Monday, November 24, 2008

Barking Buddha Doga Interview with Neil Sattin



Pictures above are of Neil with his dog, Nola.

Neil Sattin is a dog trainer from Maine. He works with The Natural Dog Training philosophy, which sounds really cool. It's similar to my philosophy because it's benevolent and works with the way a dog thinks and reacts. Neil has a DVD that will be available from his website in December or January (holiday gift idea!).

http://www.naturaldogblog.com

What kind of dog do you have and where did you get your dog?
My dog Nola is a who-knows-what mutt, though she definitely has a look all her own (you can see her at the top of my website). Some think she looks like an overgrown basenji, though the only thing I know reasonably for certain is that her mother was a lab-beagle mix. Her father – anybody’s guess. Probably a marauding bull terrier spreading his genes throughout the mountains of western Maine. Another relevant question based on the kind of work I do is: what is Nola’s temperament? She’s high-drive (and, in the past, very high-anxiety) – both of those qualities led me to the kind of training that I do (Natural Dog Training), which we’ll be talking about later.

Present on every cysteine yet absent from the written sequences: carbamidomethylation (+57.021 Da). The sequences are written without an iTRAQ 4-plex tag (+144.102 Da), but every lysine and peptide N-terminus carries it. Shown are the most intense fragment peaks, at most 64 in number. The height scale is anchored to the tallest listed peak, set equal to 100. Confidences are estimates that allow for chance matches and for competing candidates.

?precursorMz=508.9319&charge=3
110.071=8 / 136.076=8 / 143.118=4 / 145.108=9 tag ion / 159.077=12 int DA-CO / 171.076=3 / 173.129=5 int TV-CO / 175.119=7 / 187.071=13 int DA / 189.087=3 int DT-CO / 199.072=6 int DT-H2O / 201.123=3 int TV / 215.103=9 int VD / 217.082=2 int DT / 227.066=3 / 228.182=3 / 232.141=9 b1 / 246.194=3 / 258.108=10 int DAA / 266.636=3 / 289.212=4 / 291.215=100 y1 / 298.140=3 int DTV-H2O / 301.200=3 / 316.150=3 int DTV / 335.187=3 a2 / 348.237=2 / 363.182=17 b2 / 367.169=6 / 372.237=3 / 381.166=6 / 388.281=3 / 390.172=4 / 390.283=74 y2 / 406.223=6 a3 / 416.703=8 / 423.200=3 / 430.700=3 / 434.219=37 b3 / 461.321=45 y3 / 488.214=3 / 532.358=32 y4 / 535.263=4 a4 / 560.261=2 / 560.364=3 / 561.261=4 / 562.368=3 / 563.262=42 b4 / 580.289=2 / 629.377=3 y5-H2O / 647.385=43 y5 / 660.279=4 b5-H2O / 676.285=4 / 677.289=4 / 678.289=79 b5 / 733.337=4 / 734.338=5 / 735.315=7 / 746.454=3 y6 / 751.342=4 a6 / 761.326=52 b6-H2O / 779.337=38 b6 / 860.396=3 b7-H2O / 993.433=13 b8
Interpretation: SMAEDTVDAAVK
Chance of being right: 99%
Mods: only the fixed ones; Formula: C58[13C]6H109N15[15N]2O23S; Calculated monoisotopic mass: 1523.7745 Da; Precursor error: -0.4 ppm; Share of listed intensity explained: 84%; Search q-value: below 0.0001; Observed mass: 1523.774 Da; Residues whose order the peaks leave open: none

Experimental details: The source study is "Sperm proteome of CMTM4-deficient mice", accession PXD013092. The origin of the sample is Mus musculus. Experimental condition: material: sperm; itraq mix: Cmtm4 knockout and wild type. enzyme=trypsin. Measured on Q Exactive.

She was actually initially adopted by an acquaintance of mine, who decided at some point that Nola’s high-energy nature was a little too much to handle. I had been a puppy-sitter for Nola once or twice, and she and I just clicked, so when I heard that she needed a new home I offered mine, no questions asked. I had plenty of questions afterwards, though, as I tried to figure out what to do with the little spitfire! Now Nola is about 50 lbs of mostly lean muscle, and 11.5 years old – with a lot more capacity for relaxation and direction when she’s highly energized than she did when she first came into my life.

Tell me a little about your dog training philosophy?
My philosophy can be summed up fairly simply: Be the moose in your dog’s life! What that really means is that you want to learn to be the most attractive thing in your dog’s universe. The idea is that our dogs, who are naturally hunters, are also at their most SOCIAL when their hunting drive is engaged. By becoming “the moose” you are learning how to engage your dog’s prey drive, and use their attraction to you to elicit obedience behaviors (which are all actually hunting behaviors, but in a “human” context). You also teach your dog that YOU are uniquely capable of resolving the energy that gets stirred up through their interactions with the environment, as well as any stress that they might have stored within.